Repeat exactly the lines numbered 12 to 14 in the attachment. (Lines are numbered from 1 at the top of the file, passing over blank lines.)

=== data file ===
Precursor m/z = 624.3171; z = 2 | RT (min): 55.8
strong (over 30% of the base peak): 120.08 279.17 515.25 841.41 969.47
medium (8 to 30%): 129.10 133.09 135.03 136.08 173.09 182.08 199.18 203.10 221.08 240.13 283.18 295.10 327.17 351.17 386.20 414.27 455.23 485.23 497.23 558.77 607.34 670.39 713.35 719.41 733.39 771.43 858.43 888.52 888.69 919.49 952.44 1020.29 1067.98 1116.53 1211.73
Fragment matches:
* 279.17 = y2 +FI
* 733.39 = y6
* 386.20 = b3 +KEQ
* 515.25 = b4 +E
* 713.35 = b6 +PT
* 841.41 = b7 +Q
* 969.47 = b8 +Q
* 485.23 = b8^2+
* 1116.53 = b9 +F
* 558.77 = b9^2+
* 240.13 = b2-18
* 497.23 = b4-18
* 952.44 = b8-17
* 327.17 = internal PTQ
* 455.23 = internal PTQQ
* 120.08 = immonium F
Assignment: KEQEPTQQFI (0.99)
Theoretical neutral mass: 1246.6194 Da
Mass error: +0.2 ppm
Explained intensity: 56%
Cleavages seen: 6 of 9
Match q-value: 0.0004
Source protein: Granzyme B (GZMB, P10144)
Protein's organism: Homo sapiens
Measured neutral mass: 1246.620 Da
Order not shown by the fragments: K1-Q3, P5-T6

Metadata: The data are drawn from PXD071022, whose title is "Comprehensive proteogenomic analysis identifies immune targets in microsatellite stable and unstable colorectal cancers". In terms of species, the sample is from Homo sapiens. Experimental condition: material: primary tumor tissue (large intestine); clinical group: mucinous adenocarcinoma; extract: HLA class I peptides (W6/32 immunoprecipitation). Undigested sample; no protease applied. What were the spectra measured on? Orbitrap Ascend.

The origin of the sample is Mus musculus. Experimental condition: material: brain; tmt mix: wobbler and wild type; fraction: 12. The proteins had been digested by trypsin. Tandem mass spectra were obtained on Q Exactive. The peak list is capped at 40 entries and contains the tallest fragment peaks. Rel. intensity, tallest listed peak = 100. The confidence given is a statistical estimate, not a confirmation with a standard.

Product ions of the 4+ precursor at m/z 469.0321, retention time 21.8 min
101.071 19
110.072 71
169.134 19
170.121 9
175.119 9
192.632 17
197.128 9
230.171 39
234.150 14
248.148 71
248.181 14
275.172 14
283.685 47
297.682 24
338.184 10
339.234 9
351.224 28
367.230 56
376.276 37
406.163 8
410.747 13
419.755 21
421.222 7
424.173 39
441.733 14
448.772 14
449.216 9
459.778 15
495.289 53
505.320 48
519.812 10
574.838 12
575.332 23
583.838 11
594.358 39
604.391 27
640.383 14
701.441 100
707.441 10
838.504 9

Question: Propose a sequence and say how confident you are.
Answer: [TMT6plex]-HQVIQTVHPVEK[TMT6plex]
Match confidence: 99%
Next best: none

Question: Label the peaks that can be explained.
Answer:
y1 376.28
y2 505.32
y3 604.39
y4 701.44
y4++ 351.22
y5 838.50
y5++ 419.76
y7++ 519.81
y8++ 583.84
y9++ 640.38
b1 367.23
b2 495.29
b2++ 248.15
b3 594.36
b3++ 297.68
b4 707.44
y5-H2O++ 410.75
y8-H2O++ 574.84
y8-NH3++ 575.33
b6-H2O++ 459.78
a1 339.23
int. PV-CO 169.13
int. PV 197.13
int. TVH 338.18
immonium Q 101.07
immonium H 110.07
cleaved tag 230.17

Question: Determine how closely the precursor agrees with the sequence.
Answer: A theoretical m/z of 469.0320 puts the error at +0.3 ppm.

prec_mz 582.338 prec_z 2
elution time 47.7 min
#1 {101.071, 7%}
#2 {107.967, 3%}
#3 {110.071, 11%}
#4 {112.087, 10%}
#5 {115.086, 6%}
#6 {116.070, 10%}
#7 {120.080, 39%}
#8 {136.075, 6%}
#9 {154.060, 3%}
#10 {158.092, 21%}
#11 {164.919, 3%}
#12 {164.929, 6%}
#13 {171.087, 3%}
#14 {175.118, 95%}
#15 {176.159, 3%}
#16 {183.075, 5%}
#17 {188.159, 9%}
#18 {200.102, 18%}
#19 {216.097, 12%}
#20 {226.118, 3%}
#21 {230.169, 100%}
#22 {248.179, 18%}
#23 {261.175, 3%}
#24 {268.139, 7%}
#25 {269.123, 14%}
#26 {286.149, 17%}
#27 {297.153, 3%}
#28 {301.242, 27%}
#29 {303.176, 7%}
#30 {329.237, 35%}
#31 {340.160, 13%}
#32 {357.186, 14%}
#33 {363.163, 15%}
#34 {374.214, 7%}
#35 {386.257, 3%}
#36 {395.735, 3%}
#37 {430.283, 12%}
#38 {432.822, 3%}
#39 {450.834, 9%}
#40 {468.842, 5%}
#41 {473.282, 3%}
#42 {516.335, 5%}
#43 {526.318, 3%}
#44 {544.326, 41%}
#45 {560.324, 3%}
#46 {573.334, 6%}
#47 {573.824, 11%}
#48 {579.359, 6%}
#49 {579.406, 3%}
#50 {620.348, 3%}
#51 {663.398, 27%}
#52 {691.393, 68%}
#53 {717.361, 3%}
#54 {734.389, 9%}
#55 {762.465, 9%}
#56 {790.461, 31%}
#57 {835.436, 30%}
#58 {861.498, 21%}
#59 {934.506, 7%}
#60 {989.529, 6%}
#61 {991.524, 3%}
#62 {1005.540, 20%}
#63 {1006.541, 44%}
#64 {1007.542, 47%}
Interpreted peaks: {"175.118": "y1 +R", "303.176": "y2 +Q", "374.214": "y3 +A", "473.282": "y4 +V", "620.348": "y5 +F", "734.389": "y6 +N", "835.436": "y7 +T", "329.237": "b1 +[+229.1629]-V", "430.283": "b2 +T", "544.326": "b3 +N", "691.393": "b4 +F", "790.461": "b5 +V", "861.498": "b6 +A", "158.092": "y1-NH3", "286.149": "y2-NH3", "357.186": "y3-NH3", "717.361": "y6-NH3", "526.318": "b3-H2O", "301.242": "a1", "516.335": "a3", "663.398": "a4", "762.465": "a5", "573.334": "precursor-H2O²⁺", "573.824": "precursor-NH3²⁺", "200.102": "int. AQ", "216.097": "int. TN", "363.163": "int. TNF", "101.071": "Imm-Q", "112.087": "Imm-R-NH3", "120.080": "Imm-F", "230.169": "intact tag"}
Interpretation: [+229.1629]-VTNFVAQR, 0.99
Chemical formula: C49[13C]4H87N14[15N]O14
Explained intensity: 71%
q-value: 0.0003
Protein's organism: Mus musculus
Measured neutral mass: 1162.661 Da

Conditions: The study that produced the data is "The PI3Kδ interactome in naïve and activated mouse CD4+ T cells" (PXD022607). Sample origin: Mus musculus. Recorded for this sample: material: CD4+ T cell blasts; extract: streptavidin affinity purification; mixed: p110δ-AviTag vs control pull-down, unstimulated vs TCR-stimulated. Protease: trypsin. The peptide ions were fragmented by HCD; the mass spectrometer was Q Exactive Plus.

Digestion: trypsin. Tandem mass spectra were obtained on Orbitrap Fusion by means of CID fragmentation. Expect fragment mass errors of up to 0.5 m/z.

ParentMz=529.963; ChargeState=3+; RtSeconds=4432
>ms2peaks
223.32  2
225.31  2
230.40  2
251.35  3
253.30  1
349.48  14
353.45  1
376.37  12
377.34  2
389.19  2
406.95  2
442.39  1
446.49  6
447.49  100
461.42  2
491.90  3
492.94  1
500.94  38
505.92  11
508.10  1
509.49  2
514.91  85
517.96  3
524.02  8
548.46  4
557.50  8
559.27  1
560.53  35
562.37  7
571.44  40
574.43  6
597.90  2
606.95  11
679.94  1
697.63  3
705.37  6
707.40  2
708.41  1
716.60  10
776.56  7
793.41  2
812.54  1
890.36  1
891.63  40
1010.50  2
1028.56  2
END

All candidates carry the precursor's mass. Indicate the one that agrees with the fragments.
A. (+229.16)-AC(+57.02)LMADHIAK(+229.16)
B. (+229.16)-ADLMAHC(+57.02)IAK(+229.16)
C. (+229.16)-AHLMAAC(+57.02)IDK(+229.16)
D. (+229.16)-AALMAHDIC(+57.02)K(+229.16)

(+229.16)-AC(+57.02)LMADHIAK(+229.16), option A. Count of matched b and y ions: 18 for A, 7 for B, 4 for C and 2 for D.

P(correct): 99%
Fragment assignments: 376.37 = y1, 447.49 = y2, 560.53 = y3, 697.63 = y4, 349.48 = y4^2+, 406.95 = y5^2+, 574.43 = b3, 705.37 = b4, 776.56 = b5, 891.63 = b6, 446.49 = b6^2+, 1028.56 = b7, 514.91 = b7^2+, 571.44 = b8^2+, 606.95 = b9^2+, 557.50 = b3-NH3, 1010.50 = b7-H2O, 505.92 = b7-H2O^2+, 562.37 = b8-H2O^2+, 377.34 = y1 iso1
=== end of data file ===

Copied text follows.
* 485.23 = b8^2+
* 1116.53 = b9 +F
* 558.77 = b9^2+